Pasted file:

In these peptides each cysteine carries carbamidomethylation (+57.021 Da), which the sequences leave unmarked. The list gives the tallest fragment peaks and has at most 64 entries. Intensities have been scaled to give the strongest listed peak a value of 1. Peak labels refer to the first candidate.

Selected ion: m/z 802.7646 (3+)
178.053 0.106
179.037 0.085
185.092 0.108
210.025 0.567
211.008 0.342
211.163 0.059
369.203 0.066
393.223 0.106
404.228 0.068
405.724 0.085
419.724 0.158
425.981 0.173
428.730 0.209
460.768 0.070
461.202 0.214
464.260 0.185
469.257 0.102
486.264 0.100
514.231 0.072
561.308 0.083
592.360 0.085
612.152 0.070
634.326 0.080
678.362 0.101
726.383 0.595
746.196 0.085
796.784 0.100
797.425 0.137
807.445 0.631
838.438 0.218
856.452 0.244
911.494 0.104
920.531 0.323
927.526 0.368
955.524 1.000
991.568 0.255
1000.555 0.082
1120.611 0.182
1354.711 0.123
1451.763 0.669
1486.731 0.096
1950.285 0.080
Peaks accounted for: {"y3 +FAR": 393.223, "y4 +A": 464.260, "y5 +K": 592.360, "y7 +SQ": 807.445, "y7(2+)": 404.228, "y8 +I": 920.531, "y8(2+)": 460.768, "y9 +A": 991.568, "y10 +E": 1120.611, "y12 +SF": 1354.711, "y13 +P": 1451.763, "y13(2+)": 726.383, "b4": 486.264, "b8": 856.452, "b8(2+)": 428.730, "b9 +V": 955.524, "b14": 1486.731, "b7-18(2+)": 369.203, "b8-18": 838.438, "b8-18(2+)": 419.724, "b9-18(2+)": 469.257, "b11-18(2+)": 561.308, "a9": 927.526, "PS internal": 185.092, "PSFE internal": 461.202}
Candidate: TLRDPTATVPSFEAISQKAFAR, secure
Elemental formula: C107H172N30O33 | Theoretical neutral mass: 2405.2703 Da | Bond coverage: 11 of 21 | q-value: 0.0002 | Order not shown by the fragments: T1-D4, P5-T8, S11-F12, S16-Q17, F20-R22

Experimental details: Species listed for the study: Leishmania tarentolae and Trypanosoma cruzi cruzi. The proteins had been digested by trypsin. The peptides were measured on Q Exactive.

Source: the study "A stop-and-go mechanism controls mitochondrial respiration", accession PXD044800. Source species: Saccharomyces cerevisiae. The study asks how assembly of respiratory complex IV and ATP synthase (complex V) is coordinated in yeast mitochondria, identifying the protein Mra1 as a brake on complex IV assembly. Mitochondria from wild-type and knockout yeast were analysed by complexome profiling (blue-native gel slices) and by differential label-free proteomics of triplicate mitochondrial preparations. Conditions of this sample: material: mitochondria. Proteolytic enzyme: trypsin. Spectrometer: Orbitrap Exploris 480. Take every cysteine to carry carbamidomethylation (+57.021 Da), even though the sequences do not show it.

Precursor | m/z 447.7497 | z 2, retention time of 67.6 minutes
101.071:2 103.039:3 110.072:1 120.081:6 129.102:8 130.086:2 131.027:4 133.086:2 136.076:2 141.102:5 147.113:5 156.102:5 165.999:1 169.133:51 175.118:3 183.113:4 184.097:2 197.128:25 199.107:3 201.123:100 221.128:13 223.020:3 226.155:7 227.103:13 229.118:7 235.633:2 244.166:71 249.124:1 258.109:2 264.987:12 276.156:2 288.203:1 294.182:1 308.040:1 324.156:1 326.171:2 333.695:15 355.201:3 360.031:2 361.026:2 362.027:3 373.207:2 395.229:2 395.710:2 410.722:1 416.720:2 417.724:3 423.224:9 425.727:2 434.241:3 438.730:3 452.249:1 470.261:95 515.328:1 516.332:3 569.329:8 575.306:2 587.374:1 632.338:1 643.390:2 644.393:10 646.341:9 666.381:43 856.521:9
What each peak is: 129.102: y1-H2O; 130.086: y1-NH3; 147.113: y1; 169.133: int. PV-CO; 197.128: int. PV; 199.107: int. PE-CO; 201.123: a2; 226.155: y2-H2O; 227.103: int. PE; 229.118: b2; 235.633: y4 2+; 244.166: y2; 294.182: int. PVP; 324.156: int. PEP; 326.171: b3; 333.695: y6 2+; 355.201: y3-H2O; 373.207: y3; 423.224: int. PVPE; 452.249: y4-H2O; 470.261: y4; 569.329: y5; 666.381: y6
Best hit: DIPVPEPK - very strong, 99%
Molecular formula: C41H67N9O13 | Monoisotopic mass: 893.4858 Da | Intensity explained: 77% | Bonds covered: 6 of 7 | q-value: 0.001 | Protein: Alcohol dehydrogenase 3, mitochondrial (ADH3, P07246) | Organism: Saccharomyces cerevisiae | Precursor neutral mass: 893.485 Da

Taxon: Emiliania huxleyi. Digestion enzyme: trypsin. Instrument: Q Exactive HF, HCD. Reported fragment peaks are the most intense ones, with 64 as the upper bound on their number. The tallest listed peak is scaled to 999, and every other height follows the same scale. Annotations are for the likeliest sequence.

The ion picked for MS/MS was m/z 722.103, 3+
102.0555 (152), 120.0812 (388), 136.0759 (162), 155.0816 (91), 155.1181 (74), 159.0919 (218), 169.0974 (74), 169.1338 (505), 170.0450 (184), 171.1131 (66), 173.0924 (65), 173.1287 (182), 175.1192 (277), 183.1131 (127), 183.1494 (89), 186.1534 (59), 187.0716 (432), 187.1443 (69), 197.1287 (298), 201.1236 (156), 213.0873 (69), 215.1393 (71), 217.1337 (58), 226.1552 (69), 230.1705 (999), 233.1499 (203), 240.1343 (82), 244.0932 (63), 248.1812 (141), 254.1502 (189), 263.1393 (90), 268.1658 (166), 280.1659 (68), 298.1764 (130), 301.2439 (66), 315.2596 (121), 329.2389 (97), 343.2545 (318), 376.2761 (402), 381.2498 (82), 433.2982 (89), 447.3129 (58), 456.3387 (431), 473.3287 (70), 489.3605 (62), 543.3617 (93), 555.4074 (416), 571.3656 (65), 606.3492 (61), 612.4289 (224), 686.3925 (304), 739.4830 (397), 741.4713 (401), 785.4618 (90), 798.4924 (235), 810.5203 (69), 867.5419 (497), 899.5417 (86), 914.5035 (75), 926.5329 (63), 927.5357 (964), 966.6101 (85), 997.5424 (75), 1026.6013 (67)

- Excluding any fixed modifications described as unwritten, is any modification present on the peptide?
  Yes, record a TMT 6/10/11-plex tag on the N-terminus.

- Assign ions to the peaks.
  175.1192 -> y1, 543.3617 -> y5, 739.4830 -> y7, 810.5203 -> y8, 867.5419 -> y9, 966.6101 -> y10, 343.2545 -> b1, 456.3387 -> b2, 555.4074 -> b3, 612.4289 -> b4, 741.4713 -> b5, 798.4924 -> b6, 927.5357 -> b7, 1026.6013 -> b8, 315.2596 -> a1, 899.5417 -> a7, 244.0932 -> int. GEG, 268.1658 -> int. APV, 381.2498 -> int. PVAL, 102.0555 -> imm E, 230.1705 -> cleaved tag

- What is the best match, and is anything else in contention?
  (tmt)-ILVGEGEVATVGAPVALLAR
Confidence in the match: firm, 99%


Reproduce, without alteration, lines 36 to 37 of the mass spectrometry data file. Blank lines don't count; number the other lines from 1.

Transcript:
927.526 0.368
955.524 1.000